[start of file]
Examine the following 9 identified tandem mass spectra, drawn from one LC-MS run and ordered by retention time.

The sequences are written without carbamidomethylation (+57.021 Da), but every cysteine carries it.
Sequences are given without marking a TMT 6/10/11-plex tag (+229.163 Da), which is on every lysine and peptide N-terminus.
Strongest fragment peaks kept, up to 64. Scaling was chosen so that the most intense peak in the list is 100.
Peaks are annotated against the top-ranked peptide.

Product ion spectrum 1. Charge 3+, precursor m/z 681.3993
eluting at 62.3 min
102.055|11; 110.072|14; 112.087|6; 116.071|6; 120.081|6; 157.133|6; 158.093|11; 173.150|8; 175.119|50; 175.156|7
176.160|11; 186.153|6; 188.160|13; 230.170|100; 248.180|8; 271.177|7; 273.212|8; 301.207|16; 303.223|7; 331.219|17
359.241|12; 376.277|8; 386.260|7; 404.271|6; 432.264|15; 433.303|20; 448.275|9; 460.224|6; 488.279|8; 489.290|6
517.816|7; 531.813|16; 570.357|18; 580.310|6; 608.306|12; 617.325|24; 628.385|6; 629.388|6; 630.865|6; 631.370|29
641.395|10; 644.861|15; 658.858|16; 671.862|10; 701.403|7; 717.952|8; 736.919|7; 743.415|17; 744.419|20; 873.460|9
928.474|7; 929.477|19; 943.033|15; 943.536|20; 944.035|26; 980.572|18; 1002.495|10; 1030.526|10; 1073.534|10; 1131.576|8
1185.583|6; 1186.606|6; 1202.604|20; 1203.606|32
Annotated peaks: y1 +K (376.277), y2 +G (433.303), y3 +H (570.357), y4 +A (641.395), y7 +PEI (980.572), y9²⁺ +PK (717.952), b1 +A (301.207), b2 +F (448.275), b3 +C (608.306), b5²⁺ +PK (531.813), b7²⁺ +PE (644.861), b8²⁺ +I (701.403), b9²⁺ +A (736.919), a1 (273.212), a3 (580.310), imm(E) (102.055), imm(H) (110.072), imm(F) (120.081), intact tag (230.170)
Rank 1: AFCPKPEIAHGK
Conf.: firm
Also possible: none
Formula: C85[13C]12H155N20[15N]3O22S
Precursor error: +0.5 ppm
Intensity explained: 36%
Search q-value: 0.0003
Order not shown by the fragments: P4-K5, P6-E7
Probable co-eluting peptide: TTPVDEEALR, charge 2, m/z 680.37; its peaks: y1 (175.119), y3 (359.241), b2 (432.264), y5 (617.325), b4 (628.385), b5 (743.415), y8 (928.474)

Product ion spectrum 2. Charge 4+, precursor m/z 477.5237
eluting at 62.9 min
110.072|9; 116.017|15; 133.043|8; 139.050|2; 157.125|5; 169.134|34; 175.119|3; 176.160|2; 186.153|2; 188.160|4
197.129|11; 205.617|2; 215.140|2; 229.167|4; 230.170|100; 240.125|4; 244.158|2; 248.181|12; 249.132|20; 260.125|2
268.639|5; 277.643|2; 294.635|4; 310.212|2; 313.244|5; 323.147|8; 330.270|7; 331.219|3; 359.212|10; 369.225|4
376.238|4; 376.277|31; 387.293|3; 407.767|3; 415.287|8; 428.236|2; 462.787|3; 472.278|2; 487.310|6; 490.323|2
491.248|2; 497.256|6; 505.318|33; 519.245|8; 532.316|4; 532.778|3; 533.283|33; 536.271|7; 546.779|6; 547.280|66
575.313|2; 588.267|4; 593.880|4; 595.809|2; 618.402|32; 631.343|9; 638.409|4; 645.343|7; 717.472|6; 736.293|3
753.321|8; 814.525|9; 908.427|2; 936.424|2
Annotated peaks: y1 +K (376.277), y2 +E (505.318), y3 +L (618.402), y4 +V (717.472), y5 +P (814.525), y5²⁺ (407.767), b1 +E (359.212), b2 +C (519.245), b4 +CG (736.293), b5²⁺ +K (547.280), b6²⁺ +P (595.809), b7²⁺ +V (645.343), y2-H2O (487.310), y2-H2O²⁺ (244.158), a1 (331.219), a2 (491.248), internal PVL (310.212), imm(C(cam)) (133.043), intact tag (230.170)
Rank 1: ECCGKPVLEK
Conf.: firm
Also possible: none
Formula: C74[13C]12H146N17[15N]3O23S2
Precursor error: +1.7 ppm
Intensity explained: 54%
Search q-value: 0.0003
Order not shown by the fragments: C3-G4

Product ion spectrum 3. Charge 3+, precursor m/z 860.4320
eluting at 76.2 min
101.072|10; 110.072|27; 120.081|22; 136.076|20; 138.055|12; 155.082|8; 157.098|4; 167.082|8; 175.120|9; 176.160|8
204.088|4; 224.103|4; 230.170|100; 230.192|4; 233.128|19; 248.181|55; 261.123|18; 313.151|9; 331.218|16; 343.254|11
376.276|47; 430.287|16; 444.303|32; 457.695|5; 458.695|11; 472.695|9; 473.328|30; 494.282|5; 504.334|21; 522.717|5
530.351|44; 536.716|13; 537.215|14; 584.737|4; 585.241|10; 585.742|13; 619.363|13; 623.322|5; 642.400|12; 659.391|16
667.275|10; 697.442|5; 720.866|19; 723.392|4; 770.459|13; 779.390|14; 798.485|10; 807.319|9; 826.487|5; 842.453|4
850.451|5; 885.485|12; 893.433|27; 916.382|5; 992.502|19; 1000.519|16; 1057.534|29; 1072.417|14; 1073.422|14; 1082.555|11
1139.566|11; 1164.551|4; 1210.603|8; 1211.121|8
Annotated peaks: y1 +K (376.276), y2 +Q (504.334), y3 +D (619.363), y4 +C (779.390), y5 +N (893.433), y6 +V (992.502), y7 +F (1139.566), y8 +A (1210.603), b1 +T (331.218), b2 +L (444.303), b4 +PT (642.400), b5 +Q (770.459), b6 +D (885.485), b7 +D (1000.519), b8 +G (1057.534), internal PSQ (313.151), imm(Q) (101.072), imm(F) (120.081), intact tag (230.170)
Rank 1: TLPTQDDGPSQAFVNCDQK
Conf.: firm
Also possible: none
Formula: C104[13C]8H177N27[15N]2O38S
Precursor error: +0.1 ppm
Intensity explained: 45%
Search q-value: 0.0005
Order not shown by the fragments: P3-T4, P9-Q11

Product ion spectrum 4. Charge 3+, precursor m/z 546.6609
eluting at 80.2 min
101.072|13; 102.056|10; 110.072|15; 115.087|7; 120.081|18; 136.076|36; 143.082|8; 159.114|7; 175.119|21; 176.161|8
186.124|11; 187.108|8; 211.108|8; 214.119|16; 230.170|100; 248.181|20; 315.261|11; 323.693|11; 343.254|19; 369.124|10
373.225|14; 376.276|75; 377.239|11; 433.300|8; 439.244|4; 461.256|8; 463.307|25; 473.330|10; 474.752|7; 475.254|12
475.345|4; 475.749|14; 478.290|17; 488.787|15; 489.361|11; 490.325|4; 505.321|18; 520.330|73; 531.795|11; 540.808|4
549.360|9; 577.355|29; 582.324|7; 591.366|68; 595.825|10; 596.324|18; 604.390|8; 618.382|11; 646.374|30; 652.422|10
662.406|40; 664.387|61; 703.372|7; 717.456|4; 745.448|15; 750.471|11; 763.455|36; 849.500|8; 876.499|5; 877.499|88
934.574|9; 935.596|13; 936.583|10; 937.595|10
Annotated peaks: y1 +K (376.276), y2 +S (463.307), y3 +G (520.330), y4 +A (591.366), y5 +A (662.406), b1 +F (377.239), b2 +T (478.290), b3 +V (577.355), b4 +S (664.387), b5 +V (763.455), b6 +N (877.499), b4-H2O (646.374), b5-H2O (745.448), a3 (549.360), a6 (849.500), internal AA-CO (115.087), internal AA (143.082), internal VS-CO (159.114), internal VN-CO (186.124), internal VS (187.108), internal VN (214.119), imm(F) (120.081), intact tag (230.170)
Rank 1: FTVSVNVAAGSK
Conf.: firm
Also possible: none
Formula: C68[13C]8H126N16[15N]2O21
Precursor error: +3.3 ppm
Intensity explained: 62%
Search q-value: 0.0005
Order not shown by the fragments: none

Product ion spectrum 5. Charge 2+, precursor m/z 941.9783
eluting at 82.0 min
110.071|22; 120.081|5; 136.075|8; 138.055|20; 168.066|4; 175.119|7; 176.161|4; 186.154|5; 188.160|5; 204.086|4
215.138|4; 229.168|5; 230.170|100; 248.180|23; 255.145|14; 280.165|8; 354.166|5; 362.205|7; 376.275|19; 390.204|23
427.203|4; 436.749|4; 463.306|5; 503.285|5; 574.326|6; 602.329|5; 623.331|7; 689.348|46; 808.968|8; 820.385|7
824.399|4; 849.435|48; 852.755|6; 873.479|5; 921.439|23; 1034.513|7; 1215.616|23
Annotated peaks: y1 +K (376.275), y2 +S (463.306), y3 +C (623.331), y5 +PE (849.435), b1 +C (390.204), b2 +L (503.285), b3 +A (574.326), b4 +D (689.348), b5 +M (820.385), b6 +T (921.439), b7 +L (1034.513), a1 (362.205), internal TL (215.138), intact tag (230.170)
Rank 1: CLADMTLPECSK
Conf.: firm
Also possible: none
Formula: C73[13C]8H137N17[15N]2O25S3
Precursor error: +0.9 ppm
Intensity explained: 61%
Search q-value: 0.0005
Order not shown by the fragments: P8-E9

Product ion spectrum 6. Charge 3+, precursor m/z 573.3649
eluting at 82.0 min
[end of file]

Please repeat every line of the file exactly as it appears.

Examine the following 9 identified tandem mass spectra, drawn from one LC-MS run and ordered by retention time.

The sequences are written without carbamidomethylation (+57.021 Da), but every cysteine carries it.
Sequences are given without marking a TMT 6/10/11-plex tag (+229.163 Da), which is on every lysine and peptide N-terminus.
Strongest fragment peaks kept, up to 64. Scaling was chosen so that the most intense peak in the list is 100.
Peaks are annotated against the top-ranked peptide.

Product ion spectrum 1. Charge 3+, precursor m/z 681.3993
eluting at 62.3 min
102.055|11; 110.072|14; 112.087|6; 116.071|6; 120.081|6; 157.133|6; 158.093|11; 173.150|8; 175.119|50; 175.156|7
176.160|11; 186.153|6; 188.160|13; 230.170|100; 248.180|8; 271.177|7; 273.212|8; 301.207|16; 303.223|7; 331.219|17
359.241|12; 376.277|8; 386.260|7; 404.271|6; 432.264|15; 433.303|20; 448.275|9; 460.224|6; 488.279|8; 489.290|6
517.816|7; 531.813|16; 570.357|18; 580.310|6; 608.306|12; 617.325|24; 628.385|6; 629.388|6; 630.865|6; 631.370|29
641.395|10; 644.861|15; 658.858|16; 671.862|10; 701.403|7; 717.952|8; 736.919|7; 743.415|17; 744.419|20; 873.460|9
928.474|7; 929.477|19; 943.033|15; 943.536|20; 944.035|26; 980.572|18; 1002.495|10; 1030.526|10; 1073.534|10; 1131.576|8
1185.583|6; 1186.606|6; 1202.604|20; 1203.606|32
Annotated peaks: y1 +K (376.277), y2 +G (433.303), y3 +H (570.357), y4 +A (641.395), y7 +PEI (980.572), y9²⁺ +PK (717.952), b1 +A (301.207), b2 +F (448.275), b3 +C (608.306), b5²⁺ +PK (531.813), b7²⁺ +PE (644.861), b8²⁺ +I (701.403), b9²⁺ +A (736.919), a1 (273.212), a3 (580.310), imm(E) (102.055), imm(H) (110.072), imm(F) (120.081), intact tag (230.170)
Rank 1: AFCPKPEIAHGK
Conf.: firm
Also possible: none
Formula: C85[13C]12H155N20[15N]3O22S
Precursor error: +0.5 ppm
Intensity explained: 36%
Search q-value: 0.0003
Order not shown by the fragments: P4-K5, P6-E7
Probable co-eluting peptide: TTPVDEEALR, charge 2, m/z 680.37; its peaks: y1 (175.119), y3 (359.241), b2 (432.264), y5 (617.325), b4 (628.385), b5 (743.415), y8 (928.474)

Product ion spectrum 2. Charge 4+, precursor m/z 477.5237
eluting at 62.9 min
110.072|9; 116.017|15; 133.043|8; 139.050|2; 157.125|5; 169.134|34; 175.119|3; 176.160|2; 186.153|2; 188.160|4
197.129|11; 205.617|2; 215.140|2; 229.167|4; 230.170|100; 240.125|4; 244.158|2; 248.181|12; 249.132|20; 260.125|2
268.639|5; 277.643|2; 294.635|4; 310.212|2; 313.244|5; 323.147|8; 330.270|7; 331.219|3; 359.212|10; 369.225|4
376.238|4; 376.277|31; 387.293|3; 407.767|3; 415.287|8; 428.236|2; 462.787|3; 472.278|2; 487.310|6; 490.323|2
491.248|2; 497.256|6; 505.318|33; 519.245|8; 532.316|4; 532.778|3; 533.283|33; 536.271|7; 546.779|6; 547.280|66
575.313|2; 588.267|4; 593.880|4; 595.809|2; 618.402|32; 631.343|9; 638.409|4; 645.343|7; 717.472|6; 736.293|3
753.321|8; 814.525|9; 908.427|2; 936.424|2
Annotated peaks: y1 +K (376.277), y2 +E (505.318), y3 +L (618.402), y4 +V (717.472), y5 +P (814.525), y5²⁺ (407.767), b1 +E (359.212), b2 +C (519.245), b4 +CG (736.293), b5²⁺ +K (547.280), b6²⁺ +P (595.809), b7²⁺ +V (645.343), y2-H2O (487.310), y2-H2O²⁺ (244.158), a1 (331.219), a2 (491.248), internal PVL (310.212), imm(C(cam)) (133.043), intact tag (230.170)
Rank 1: ECCGKPVLEK
Conf.: firm
Also possible: none
Formula: C74[13C]12H146N17[15N]3O23S2
Precursor error: +1.7 ppm
Intensity explained: 54%
Search q-value: 0.0003
Order not shown by the fragments: C3-G4

Product ion spectrum 3. Charge 3+, precursor m/z 860.4320
eluting at 76.2 min
101.072|10; 110.072|27; 120.081|22; 136.076|20; 138.055|12; 155.082|8; 157.098|4; 167.082|8; 175.120|9; 176.160|8
204.088|4; 224.103|4; 230.170|100; 230.192|4; 233.128|19; 248.181|55; 261.123|18; 313.151|9; 331.218|16; 343.254|11
376.276|47; 430.287|16; 444.303|32; 457.695|5; 458.695|11; 472.695|9; 473.328|30; 494.282|5; 504.334|21; 522.717|5
530.351|44; 536.716|13; 537.215|14; 584.737|4; 585.241|10; 585.742|13; 619.363|13; 623.322|5; 642.400|12; 659.391|16
667.275|10; 697.442|5; 720.866|19; 723.392|4; 770.459|13; 779.390|14; 798.485|10; 807.319|9; 826.487|5; 842.453|4
850.451|5; 885.485|12; 893.433|27; 916.382|5; 992.502|19; 1000.519|16; 1057.534|29; 1072.417|14; 1073.422|14; 1082.555|11
1139.566|11; 1164.551|4; 1210.603|8; 1211.121|8
Annotated peaks: y1 +K (376.276), y2 +Q (504.334), y3 +D (619.363), y4 +C (779.390), y5 +N (893.433), y6 +V (992.502), y7 +F (1139.566), y8 +A (1210.603), b1 +T (331.218), b2 +L (444.303), b4 +PT (642.400), b5 +Q (770.459), b6 +D (885.485), b7 +D (1000.519), b8 +G (1057.534), internal PSQ (313.151), imm(Q) (101.072), imm(F) (120.081), intact tag (230.170)
Rank 1: TLPTQDDGPSQAFVNCDQK
Conf.: firm
Also possible: none
Formula: C104[13C]8H177N27[15N]2O38S
Precursor error: +0.1 ppm
Intensity explained: 45%
Search q-value: 0.0005
Order not shown by the fragments: P3-T4, P9-Q11

Product ion spectrum 4. Charge 3+, precursor m/z 546.6609
eluting at 80.2 min
101.072|13; 102.056|10; 110.072|15; 115.087|7; 120.081|18; 136.076|36; 143.082|8; 159.114|7; 175.119|21; 176.161|8
186.124|11; 187.108|8; 211.108|8; 214.119|16; 230.170|100; 248.181|20; 315.261|11; 323.693|11; 343.254|19; 369.124|10
373.225|14; 376.276|75; 377.239|11; 433.300|8; 439.244|4; 461.256|8; 463.307|25; 473.330|10; 474.752|7; 475.254|12
475.345|4; 475.749|14; 478.290|17; 488.787|15; 489.361|11; 490.325|4; 505.321|18; 520.330|73; 531.795|11; 540.808|4
549.360|9; 577.355|29; 582.324|7; 591.366|68; 595.825|10; 596.324|18; 604.390|8; 618.382|11; 646.374|30; 652.422|10
662.406|40; 664.387|61; 703.372|7; 717.456|4; 745.448|15; 750.471|11; 763.455|36; 849.500|8; 876.499|5; 877.499|88
934.574|9; 935.596|13; 936.583|10; 937.595|10
Annotated peaks: y1 +K (376.276), y2 +S (463.307), y3 +G (520.330), y4 +A (591.366), y5 +A (662.406), b1 +F (377.239), b2 +T (478.290), b3 +V (577.355), b4 +S (664.387), b5 +V (763.455), b6 +N (877.499), b4-H2O (646.374), b5-H2O (745.448), a3 (549.360), a6 (849.500), internal AA-CO (115.087), internal AA (143.082), internal VS-CO (159.114), internal VN-CO (186.124), internal VS (187.108), internal VN (214.119), imm(F) (120.081), intact tag (230.170)
Rank 1: FTVSVNVAAGSK
Conf.: firm
Also possible: none
Formula: C68[13C]8H126N16[15N]2O21
Precursor error: +3.3 ppm
Intensity explained: 62%
Search q-value: 0.0005
Order not shown by the fragments: none

Product ion spectrum 5. Charge 2+, precursor m/z 941.9783
eluting at 82.0 min
110.071|22; 120.081|5; 136.075|8; 138.055|20; 168.066|4; 175.119|7; 176.161|4; 186.154|5; 188.160|5; 204.086|4
215.138|4; 229.168|5; 230.170|100; 248.180|23; 255.145|14; 280.165|8; 354.166|5; 362.205|7; 376.275|19; 390.204|23
427.203|4; 436.749|4; 463.306|5; 503.285|5; 574.326|6; 602.329|5; 623.331|7; 689.348|46; 808.968|8; 820.385|7
824.399|4; 849.435|48; 852.755|6; 873.479|5; 921.439|23; 1034.513|7; 1215.616|23
Annotated peaks: y1 +K (376.275), y2 +S (463.306), y3 +C (623.331), y5 +PE (849.435), b1 +C (390.204), b2 +L (503.285), b3 +A (574.326), b4 +D (689.348), b5 +M (820.385), b6 +T (921.439), b7 +L (1034.513), a1 (362.205), internal TL (215.138), intact tag (230.170)
Rank 1: CLADMTLPECSK
Conf.: firm
Also possible: none
Formula: C73[13C]8H137N17[15N]2O25S3
Precursor error: +0.9 ppm
Intensity explained: 61%
Search q-value: 0.0005
Order not shown by the fragments: P8-E9

Product ion spectrum 6. Charge 3+, precursor m/z 573.3649
eluting at 82.0 min